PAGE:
ndouille (ahn-DOO-wee), or sometimes andouillette, is a sausage that originated in Normandy, France, where it is made by hand with pig intestines in a laborious process. The small intestine, large intestine and stomach of a pig are cleaned and cut into long narrow strips, bundled, rolled together and tied with a piece of string. These bundles are then marinated in salt and pepper for a week then stuffed into another pig intestine to form and outer skin and provide a sausage shape.
When sliced, this traditional sausage reveals the little folds and outlines of the multitudinous layers of intestine that make up the whole. The sausage is then smoked for several weeks, which gives it flavor and dries it, after which is it soaked in water for a day to desalinize it, and then cooked in well-seasoned stock for six hours. When the andouille is hung to dry the skin takes on a dark color. This traditional process takes a month, though industrialized versions take only a few days.
Andouille in America
But most of us think of andouille as a meaty, spicy pork sausage from Cajun cuisine. The Cajuns are descendants of the Acadians, who immigrated to Nova Scotia from France in the 1600s (some believe from Normandy, home of andouille), and were displaced by British rule in the mid-1700s. Many Acadians moved to Louisiana, which at the time was a French territory. In this swampy region, traditional French recipes marinated with spicy island cuisine to create the bold and uniquely American style of cooking we call Cajun. It was there that the andouille evolved into a coarse-grained sausage composed of the simplest ingredients: pork shoulder, salt, black pepper, garlic and cayenne stuffed into beef middle casings. When traditionally made in the Cajun country of Louisiana, andouille is smoked for many hours over pecan wood and sometimes sugar cane. The resulting sausage is dark in color, somewhat dry and solid in texture, and certainly spicier that the andouille in France. LaPlace, Louisiana was named “Andouille Capital of the World” (don't tell the French!) and holds a festival every October, where much andouille is devoured, and plenty is socked away for the winter. There are families in La Place that have been making and selling andouille for 100 years, with much dispute about who was first, and how long to smoke the sausage. Regardless of whose andouille you try, if you are in LaPlace, rest assured that you are eating the real thing. There are many interpretations of andouille sausage available in markets outside of Louisiana, but all must be made of lean pork, with the simple ingredients described above, and smoked.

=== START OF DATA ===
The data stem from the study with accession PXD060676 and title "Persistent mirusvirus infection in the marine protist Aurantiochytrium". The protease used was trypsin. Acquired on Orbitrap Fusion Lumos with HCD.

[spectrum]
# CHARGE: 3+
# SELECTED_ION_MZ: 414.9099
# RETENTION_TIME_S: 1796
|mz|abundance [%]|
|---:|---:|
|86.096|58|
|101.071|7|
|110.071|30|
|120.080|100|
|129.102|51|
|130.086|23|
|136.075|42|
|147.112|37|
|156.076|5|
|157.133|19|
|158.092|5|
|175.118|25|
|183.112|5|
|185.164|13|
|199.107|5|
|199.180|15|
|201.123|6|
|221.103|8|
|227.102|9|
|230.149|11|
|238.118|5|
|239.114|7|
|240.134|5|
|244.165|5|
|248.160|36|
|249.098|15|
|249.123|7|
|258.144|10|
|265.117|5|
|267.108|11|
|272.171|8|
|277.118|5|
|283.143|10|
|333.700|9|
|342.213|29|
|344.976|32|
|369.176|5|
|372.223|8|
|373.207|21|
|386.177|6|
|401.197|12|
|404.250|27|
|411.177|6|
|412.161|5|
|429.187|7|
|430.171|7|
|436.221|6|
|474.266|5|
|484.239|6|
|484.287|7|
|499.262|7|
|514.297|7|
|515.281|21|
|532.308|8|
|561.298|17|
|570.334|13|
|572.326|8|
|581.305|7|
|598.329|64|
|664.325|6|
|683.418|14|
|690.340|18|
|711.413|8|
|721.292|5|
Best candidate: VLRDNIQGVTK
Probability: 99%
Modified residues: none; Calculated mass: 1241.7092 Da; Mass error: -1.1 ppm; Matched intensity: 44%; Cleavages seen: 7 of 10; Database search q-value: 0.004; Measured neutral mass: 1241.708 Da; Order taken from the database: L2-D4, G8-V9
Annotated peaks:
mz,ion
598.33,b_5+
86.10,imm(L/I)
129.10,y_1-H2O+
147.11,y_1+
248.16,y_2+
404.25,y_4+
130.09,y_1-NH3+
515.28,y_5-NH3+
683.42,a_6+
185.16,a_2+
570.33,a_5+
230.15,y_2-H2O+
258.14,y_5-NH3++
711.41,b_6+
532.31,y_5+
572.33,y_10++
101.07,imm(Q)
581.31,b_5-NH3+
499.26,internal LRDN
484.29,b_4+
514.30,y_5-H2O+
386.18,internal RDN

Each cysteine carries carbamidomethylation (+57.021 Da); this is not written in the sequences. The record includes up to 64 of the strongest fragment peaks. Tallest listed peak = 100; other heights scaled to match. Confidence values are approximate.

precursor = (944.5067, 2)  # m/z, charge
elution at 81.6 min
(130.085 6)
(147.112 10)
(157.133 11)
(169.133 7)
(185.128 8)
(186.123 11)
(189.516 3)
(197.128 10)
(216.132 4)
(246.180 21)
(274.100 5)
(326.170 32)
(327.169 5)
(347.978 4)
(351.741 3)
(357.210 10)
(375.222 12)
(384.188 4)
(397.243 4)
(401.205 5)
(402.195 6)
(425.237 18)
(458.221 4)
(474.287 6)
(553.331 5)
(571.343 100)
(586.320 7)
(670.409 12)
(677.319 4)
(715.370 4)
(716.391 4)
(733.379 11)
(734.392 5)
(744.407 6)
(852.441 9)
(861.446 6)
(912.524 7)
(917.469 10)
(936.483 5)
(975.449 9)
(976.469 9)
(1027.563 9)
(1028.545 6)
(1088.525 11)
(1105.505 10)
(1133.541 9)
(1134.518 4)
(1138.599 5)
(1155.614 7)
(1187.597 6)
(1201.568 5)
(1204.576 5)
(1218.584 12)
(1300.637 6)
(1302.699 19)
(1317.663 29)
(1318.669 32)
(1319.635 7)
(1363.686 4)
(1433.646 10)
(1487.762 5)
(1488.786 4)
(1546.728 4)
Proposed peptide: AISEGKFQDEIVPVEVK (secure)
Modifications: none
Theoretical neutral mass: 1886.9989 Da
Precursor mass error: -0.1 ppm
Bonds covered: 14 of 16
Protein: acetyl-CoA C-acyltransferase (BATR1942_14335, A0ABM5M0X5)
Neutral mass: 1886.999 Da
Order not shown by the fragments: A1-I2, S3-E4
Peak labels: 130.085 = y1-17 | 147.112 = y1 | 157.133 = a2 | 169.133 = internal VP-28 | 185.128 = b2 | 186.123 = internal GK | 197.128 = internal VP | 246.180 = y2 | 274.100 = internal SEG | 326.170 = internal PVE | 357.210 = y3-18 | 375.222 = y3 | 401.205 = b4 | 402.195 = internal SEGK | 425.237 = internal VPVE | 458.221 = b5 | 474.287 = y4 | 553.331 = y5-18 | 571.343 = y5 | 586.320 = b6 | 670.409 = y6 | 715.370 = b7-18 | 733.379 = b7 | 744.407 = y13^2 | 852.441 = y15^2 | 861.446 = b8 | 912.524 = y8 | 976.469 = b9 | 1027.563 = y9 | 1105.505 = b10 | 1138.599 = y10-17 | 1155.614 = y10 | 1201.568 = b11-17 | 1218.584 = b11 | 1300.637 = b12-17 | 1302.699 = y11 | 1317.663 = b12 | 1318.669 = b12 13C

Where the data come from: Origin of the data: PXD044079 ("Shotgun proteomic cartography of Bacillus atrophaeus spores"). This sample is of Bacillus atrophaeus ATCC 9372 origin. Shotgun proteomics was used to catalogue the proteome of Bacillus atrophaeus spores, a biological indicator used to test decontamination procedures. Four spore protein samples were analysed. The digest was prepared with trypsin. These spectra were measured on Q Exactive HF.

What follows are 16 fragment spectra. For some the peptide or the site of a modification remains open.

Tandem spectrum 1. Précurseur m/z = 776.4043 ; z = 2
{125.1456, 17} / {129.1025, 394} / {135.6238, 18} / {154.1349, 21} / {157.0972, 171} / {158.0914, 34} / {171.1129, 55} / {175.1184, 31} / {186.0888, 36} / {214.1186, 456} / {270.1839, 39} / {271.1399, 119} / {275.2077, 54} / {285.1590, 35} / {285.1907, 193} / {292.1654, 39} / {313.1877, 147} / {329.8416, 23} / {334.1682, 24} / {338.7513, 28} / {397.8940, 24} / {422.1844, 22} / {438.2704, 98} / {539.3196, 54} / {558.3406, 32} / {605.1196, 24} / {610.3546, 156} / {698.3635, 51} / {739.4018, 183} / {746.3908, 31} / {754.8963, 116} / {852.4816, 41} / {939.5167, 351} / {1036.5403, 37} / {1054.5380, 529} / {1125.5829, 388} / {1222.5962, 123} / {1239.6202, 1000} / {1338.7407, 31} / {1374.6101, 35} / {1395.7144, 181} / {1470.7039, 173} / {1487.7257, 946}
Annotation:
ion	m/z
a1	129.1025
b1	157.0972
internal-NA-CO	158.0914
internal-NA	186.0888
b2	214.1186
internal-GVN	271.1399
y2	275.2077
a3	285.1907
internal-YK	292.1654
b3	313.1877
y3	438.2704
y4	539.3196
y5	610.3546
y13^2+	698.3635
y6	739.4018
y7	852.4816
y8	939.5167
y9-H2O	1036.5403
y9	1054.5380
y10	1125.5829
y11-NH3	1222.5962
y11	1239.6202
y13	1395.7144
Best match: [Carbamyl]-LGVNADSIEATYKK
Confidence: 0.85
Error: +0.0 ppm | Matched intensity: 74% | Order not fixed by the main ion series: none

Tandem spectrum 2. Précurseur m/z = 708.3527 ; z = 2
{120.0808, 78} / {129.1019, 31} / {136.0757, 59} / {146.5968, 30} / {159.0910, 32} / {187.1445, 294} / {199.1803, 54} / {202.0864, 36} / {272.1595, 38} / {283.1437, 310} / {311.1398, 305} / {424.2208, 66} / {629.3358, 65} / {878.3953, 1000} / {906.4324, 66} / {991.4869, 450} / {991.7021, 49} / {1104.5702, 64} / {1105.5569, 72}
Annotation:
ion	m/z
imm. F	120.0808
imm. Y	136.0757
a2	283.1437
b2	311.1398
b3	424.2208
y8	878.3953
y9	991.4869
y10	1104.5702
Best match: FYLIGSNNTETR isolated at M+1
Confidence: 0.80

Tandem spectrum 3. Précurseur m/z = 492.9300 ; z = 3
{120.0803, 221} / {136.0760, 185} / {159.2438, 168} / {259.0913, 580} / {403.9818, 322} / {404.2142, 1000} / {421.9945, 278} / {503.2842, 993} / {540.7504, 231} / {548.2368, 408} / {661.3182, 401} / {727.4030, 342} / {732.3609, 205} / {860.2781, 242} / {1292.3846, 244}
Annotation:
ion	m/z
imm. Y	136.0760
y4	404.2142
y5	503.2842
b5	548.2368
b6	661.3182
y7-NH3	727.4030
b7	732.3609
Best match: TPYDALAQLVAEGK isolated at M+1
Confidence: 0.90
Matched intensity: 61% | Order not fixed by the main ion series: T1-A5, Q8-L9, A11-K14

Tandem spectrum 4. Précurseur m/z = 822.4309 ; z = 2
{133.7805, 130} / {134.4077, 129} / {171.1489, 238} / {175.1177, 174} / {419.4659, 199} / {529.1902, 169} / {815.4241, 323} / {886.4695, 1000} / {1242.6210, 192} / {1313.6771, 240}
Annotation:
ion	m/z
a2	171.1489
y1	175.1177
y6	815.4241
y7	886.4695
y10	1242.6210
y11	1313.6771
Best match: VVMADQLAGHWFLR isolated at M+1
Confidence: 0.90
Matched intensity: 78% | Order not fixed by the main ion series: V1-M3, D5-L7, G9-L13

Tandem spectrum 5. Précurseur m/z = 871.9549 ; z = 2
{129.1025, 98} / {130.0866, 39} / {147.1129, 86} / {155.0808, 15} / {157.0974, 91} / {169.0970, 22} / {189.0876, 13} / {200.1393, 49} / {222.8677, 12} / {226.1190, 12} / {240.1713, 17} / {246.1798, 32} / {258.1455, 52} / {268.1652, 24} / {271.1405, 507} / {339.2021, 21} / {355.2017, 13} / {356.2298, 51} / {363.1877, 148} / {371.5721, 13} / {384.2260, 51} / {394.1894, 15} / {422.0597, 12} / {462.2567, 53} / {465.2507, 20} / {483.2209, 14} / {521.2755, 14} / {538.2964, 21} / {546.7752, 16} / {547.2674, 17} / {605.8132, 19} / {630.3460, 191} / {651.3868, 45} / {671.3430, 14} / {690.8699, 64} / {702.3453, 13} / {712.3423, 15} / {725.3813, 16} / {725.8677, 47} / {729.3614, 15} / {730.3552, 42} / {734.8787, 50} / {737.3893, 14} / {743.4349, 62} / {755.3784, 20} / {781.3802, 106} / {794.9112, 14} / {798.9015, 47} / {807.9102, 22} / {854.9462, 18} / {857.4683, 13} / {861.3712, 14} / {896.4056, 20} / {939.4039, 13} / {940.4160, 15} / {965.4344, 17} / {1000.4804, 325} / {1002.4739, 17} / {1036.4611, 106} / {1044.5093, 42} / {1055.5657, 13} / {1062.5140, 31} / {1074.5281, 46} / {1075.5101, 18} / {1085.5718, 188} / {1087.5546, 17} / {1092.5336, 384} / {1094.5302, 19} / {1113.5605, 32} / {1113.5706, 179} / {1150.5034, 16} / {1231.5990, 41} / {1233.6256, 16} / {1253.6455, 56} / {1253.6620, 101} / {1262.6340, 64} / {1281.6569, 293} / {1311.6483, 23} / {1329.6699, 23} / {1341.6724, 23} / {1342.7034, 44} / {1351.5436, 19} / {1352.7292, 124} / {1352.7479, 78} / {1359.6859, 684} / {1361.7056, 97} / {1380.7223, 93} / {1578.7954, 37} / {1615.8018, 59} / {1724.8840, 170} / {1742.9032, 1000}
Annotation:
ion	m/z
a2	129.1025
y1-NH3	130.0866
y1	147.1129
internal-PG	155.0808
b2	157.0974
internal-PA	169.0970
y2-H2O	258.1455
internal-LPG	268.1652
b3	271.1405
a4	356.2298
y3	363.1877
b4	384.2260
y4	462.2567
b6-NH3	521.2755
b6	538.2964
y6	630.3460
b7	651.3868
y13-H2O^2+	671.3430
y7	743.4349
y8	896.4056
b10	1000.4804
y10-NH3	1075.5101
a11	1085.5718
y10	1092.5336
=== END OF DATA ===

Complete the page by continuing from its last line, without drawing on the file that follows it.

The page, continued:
Andouille is a fully-cooked, smoked sausage that lends itself to Cajun recipes like gumbo and jambalaya, both of which contain seafood. Andouille’s spicy taste goes well with briny seafood in these dishes, which are often accentuated with tasso ham, another Cajun pork product. While not technically a ham, because it’s made from pork butt (shoulder) not hind leg, tasso is salt cured briefly, then rubbed with a spice mixture of cayenne pepper and garlic, then hot-smoked until cooked. Tasso ham is a natural partner to andouille in Cajun dishes, especially those with rice, pasta or beans. Andouille can be sautéed with a variety of vegetables, added to scrambled eggs, or used in cornbread stuffing. Andouille is bold and flavorful enough to stand on its own either grilled or served cold, sliced up for an hors d’oeuvre or tapas plate.
ANDOUILLE NOTED: In French, the word “andouille” can be used as an insult, meaning an idiot or rascal.